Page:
Vol. 12, No. 3,009 - The American Reporter - October 19, 2006

Hominy & Hash

by Constance Daley
American Reporter Correspondent
St. Simons Island, Ga.

Printable version of this story

ST. SIMONS ISLAND, Ga. -- There is a correlation between the rapidly boiling water and its benefit to the soul. Mama's face went from worn and weary to glowing as the steam rose from the china cup she held in her gnarled hands. At. that moment, she would say "There's nothing like a good cup of tea," though she had yet to sip her delectable brew.

"Nothing?" I would say. "Not even strawberry ice-cream, chocolate syrup, whipped cream and a cherry on top?"

"Not even that," she'd say emphatically.

"Do you know," she said more times than I can count, "that they did a study of the soldiers in World War II and learned that tea drinkers had more endurance than coffee drinkers, could march further, run faster, carry more on their backs ... ." and more of what I called blarney than I can recall.

When I thought of that later, I decided it was probably because coffee drinkers were more likely to be smokers and that wasn't factored into the study - a study, by the way, done in a very primitive fashion, I'm sure. There was a lot more going on at the time than determining who ran faster.

Coffee has always been my beverage of choice - originally, because I was a smoker all through my twenties and thirties and they "went" together. I'm still a coffee drinker, dark Colombian, freshly ground. I don't wake up and hit the floor running, but, once I've had my brew, there's no holding me down. Yet, it's not a comfort drink. It doesn't go with comfort food like Campbell's Tomato Soup or a grilled cheese sandwich.

Coffee serves a purpose but it doesn't ease away the cares of the day. There is no ceremony connected with it. I don't want it laced with mocha, piled high with whipped cream, and sipped through a straw. And, I don't want it weak.

Tea is tea. You don't give it frills and you make it the same way the ancient Chinese did: boiling water poured over loose tea leaves, left to steep long enough to suit your taste. In the South, you probably prefer iced tea - but first, it's brewed the proper way. It may have come from Asia but the Irish and English have turned brewing tea into an art.

We Irish, say "Tea isn't tea if you can see the bottom of the cup." I like it with milk and sugar, others prefer lemon and honey. However you take it, it's the pause itself, just sitting down for a good cup of tea, that restores the soul. You don't grab tea on the run. For one thing, it's hot. Very hot, if it's made right. And, as it cools to taste, you are given moments to reflect.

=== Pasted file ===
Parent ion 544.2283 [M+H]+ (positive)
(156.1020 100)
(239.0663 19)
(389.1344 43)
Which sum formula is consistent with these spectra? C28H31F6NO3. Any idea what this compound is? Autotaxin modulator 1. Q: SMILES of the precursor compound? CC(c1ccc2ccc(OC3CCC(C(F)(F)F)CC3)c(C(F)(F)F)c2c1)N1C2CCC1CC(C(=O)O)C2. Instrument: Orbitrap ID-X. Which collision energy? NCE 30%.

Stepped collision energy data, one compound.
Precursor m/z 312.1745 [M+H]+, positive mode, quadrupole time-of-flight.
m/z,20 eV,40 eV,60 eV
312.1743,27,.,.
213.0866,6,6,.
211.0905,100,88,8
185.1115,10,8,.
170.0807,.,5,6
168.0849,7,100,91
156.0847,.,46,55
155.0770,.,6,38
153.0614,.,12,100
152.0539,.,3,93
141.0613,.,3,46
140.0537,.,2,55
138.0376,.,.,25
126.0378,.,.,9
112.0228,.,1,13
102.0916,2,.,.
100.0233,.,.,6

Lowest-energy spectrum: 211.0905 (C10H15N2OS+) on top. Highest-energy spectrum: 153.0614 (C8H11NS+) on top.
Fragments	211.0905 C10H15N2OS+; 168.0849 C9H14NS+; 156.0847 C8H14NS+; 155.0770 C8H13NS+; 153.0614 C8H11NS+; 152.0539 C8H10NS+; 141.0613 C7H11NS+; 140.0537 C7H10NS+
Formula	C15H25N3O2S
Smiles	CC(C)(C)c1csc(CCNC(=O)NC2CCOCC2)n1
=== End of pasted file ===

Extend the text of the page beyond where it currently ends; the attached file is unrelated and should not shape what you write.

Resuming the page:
Here I am now with exactly these thoughts as I reflected on wanting nothing more than a good cup of tea last night. I sat at the kitchen table, holding the hot beverage two or three inches above the saucer, teaspoon resting in the curve. We never use cups and saucers anymore, just coffee mugs on a place mat. But, I have them - and, it was nice. I never perfected holding the pinkie finger outstretched as I hold the cup but even noticing that simple thing took my mind away from Saddam Hussein and the Iraq attacks to those other times.

Last night I felt comfortable in the quiet house. The warm, sweet, tea and the pelting rain took me far away from the World Trade Center anniversary memorials and reminders, the guilty verdicts for two young murdering brothers, and my frequent thought: What's this world coming to?

Mama's constant refrain suited me better tonight. "There's nothing like a good cup of tea." How nice it would be if the doorbell rang and a friend came in carrying a bakery-bought crumb cake. We would both laugh, get her in out of the rain, and shake the drops from her umbrella. That cake meant she could stay awhile, the kettle would boil again, and we'd solve the problems of the world just by talking them out.

That's how it used to be two or three nights a week in those kinder times when people were less frazzled and preoccupied with woe. Always laughter, always problems, always answers, always tea. Mama thought she lived in a high tech world just because the kettle whistled! She didn't have the news of the world alerting her through television screens, from newspapers and on radios.

We are told when and how to mourn; what to feel, what to do. Turn off all television sets, put on your headlights. Watch former Mayor Giuliani read every name of those lost while grieving for his mother who will be buried two hours before his scheduled WTC appearance. Is it assumed we don't know how to mourn? Will the time come when we really do not know how to play our parts without a bandmaster?

Comedian Jimmy Durante used to say, "Everybody's tryin' to get into the act." First Lady Laura Bush wants us to keep the television off. Networks last week said they would not overwhelm us with graphic re-enactments of the events. (I've had four days of just that.) Months in the planning memorials are scheduled and will be televised. So, which event do we focus on in this three-ring circus?

How will I mourn? I want to ask Mama how she would express her grief. I can almost hear her say, "Prayer and contemplation over a cup of tea."

If Mama were really here, she'd ask me to drink it to the dregs, then she'd read my tea-leaves, seeing my future in the patterns the wet leaves form. "I see a star," she might smile and say, "that is the symbol of destiny, the promise of fulfillment of one's fondest hopes and aspirations."

Interesting. I always hoped I'd discover what Mama found so fulfilling in a good cup of tea. Was it my destiny to find out just when there is nothing I need more than a good cup of tea?

Copyright 2006 Joe Shea The American Reporter. All Rights Reserved.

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